Many times these images are even titled after an emotion. I recently saw a black and white image of a boat in calm water, called ‘loneliness’. In fact, the photographer here used the name ‘Deserted’ in one of his series and upon looking at it I immediately felt something along those lines.
This leads us to another point, often we can’t put into words or conceptionalise what we feel. I created an image recently that was very personal. When I was younger, more than 15 years ago now, I used to play a computer game called Monkey Island. It was a pirate adventure game. Navigating down the dark alleys, talking to strangers and looking for adventure generally evoked in me a sense of safe-fantasy, if that makes sense. I simply can’t explain it.
Then a few years on I watched Pirates of the Caribbean and again I was struck by that same feeling. It’s very distinctive for me. And so, as I walked along Blyth beach in the North East of England the other day I saw a scene which didn’t quite give me that same sense, but it had the potential to.
I set up my equipment and put my ND filter to use. This is where HDR comes in. When I got home the image, as you’d imagine, was flat. But I knew what I wanted and went through an impromptu workflow, as all workflows are.
At one point the image simply clicked, or in others words the emotions I was searching for came forth and I knew I’d created the image I’d wanted. The problem with this way of doing things is that I’m failing to take my audience into consideration. I’m basing an entire image on my own experiences which other people may simply have no emotional attachment to.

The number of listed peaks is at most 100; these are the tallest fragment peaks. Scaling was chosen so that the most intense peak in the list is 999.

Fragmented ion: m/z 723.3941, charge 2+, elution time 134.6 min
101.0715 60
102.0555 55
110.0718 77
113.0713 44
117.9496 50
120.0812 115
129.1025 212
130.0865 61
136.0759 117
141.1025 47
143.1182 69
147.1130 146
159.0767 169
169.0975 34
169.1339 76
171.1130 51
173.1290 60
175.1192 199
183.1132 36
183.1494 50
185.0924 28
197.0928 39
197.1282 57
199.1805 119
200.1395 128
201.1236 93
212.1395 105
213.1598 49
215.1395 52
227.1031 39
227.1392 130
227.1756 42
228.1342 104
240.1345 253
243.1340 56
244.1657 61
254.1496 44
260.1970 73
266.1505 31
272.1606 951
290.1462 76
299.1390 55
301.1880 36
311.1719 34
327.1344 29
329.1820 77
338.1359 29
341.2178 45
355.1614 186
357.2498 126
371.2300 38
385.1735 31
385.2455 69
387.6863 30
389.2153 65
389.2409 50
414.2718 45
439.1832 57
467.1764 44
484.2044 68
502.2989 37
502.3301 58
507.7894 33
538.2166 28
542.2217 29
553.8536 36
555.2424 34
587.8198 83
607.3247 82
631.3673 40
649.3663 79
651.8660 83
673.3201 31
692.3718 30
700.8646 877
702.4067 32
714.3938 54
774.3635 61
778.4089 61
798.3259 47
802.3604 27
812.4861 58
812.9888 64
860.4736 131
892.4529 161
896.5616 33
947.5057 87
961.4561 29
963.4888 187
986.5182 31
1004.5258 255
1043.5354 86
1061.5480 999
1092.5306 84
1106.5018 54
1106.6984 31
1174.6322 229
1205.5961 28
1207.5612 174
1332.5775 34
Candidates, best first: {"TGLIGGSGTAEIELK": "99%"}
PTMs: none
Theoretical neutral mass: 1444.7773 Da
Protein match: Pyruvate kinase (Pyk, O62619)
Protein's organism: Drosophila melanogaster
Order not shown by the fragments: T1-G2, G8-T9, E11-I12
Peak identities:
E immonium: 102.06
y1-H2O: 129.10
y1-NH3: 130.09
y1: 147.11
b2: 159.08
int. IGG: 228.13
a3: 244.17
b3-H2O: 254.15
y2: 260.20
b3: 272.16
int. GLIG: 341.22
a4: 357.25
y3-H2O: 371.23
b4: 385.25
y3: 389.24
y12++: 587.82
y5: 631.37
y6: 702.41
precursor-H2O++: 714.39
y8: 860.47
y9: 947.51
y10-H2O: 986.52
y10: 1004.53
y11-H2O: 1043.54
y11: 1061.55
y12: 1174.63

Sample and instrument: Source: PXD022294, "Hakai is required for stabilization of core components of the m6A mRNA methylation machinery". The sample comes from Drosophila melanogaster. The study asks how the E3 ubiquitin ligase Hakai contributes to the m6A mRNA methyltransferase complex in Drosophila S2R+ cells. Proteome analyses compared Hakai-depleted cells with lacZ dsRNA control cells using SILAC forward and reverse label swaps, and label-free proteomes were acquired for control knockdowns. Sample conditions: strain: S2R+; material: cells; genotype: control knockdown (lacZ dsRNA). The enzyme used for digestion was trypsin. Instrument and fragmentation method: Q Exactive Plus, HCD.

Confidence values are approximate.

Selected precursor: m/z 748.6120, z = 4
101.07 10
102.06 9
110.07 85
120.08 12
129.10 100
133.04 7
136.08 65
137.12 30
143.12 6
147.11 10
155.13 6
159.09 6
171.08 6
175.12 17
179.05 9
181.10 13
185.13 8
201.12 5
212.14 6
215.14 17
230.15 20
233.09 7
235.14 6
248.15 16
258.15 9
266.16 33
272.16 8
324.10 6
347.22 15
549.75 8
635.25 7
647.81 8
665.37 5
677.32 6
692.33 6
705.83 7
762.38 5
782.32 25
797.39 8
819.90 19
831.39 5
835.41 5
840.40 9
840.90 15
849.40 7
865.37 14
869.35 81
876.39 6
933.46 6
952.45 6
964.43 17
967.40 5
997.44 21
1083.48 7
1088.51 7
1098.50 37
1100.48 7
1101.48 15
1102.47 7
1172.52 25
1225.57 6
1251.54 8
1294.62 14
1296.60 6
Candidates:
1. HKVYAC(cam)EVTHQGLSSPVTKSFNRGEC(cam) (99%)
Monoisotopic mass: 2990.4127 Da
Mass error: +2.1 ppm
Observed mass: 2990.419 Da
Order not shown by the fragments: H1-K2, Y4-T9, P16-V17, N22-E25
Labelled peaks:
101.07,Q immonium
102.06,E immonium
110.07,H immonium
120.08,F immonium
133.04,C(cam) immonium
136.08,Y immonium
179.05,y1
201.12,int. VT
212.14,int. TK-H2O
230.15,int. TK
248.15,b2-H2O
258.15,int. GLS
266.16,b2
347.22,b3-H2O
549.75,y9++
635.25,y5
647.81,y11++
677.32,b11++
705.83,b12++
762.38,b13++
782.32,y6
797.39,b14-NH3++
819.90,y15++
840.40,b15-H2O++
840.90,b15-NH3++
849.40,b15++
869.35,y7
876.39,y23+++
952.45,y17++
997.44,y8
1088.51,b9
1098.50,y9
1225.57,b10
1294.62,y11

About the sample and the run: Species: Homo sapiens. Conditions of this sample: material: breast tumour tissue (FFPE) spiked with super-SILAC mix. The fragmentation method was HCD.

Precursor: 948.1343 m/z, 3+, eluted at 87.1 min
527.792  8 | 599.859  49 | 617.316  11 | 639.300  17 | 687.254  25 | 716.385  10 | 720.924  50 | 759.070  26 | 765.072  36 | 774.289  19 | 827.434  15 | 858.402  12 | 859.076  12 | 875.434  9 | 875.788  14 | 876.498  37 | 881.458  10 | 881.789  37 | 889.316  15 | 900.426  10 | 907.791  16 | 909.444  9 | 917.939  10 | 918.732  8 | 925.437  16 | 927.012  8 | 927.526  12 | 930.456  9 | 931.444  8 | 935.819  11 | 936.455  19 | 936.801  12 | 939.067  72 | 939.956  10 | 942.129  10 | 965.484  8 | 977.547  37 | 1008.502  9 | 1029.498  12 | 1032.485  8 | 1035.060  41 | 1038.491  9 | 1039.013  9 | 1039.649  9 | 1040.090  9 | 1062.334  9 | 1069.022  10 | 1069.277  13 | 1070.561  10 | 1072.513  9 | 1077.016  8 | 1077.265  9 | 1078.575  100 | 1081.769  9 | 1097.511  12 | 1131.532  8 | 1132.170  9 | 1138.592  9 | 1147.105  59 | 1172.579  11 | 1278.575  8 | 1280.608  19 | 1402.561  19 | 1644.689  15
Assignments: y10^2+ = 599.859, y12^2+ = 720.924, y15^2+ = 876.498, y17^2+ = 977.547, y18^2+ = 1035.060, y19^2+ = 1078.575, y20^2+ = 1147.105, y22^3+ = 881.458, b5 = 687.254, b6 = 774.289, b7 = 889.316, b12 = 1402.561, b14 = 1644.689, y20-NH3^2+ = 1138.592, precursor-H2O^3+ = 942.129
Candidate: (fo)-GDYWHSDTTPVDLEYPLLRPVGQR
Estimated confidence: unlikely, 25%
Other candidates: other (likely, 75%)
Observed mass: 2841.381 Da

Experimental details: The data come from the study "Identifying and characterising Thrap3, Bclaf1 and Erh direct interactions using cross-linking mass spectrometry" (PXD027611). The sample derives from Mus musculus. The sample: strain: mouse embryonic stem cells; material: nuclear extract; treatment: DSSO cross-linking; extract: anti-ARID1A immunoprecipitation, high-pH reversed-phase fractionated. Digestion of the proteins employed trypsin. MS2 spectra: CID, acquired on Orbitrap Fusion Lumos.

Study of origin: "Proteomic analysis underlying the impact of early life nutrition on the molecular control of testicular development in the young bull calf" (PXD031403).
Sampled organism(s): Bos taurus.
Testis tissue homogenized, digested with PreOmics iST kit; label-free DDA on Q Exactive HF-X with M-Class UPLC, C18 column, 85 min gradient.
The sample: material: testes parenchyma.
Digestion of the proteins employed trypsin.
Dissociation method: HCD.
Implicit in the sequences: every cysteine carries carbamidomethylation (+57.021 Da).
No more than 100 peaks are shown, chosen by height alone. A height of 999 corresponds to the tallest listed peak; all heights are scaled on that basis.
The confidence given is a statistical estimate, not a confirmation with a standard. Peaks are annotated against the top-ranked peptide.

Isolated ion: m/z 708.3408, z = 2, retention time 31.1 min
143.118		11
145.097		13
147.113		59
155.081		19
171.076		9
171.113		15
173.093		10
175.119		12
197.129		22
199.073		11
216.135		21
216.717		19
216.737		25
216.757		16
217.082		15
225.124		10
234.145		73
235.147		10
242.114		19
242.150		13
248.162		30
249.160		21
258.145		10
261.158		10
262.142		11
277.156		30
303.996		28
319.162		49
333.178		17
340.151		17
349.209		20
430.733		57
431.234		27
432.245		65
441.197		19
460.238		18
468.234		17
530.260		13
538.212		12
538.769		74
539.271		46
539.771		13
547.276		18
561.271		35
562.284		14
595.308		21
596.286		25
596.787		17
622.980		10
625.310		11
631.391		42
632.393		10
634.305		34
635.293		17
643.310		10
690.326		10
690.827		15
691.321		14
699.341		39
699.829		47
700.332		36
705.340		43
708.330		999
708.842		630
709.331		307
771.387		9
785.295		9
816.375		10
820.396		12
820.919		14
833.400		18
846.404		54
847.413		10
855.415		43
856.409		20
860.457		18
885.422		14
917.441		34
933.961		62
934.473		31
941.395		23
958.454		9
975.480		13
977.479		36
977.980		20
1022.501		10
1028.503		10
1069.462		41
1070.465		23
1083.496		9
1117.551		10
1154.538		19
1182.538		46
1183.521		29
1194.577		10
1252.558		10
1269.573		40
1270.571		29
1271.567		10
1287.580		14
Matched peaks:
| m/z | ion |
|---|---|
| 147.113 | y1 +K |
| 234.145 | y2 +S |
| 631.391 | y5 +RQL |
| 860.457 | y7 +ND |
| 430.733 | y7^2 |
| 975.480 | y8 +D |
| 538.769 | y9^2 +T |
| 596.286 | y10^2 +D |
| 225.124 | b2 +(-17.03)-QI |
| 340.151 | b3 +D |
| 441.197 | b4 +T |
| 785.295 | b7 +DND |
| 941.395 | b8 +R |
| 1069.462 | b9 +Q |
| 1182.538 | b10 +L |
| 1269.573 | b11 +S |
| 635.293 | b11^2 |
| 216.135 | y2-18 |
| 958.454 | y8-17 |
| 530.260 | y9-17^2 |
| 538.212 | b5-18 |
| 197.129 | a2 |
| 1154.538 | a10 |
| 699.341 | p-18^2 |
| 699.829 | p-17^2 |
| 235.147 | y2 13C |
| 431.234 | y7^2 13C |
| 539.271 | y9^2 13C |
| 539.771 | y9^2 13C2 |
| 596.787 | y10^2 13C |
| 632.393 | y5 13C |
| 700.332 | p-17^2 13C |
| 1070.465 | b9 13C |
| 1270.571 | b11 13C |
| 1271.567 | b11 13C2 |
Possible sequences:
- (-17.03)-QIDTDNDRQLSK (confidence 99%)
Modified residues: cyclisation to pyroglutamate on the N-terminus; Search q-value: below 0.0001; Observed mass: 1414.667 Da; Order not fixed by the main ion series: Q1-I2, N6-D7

My Monkey Island fantasy
Essentially, what it comes down to is that photographers, as with any other artists, are masters of emotions. Yet, where images fall down in my opinion, is when the photographer has failed to evoke the correct emotions in the viewer. I see many newbies to HDR who are understandably excited about their new software and can’t wait to try it out, as most of us have experienced. They go out and take a picture of a field next to their house. Unfortunately fields for the most part have very little emotional value. They’re just fields.
On the other hand, someone may have taken a photo of the same field on a beautiful summer day. The shot may be composed nicely, where families are picnicking, people are throwing a frisby, and they truly capture that warm, summer feeling of freedom. When we see that image we are immediately drawn into those emotions – we can’t switch it off.
Another good example of this is sunsets and sunrises. Photographers everywhere check the weather forecast daily in the hopes of getting a beautiful sky. Why? Because they are always emotionally compelling. It doesn’t matter how many sunrise shots I see, if they’re well taken and well processed I simply can’t get bored. Those times of the day have some strange, primal pull on our feelings and photographers use that regularly.
Inevitably, as a firm believer of this, I always ask myself what potential emotional value a particular scene has. One benefit of this is that I stopped taking pictures of empty fields a long time ago. I save my shots for something more evocative.
Interestingly, I found an article over on digital Photography School which also talks about moods/emotions in photography and has some interesting ideas.
Ultimately, this mindset has not only improved my imagery (in my mind, at least) it has also increased the level of enjoyment I have for photography – something I didn’t even know was possible. I feel like I’m creating a world, no different to a movie director, in which my viewers have no choice but to join me if I’ve done my job right.
While I’m sure I’m not the first to write about this, nor the only one to use it as my philosophy when I’m behind a camera, there’ll inevitably be many who live by a completely different ethos. What is yours? How do you feel about this idea of photography evoking our emotions?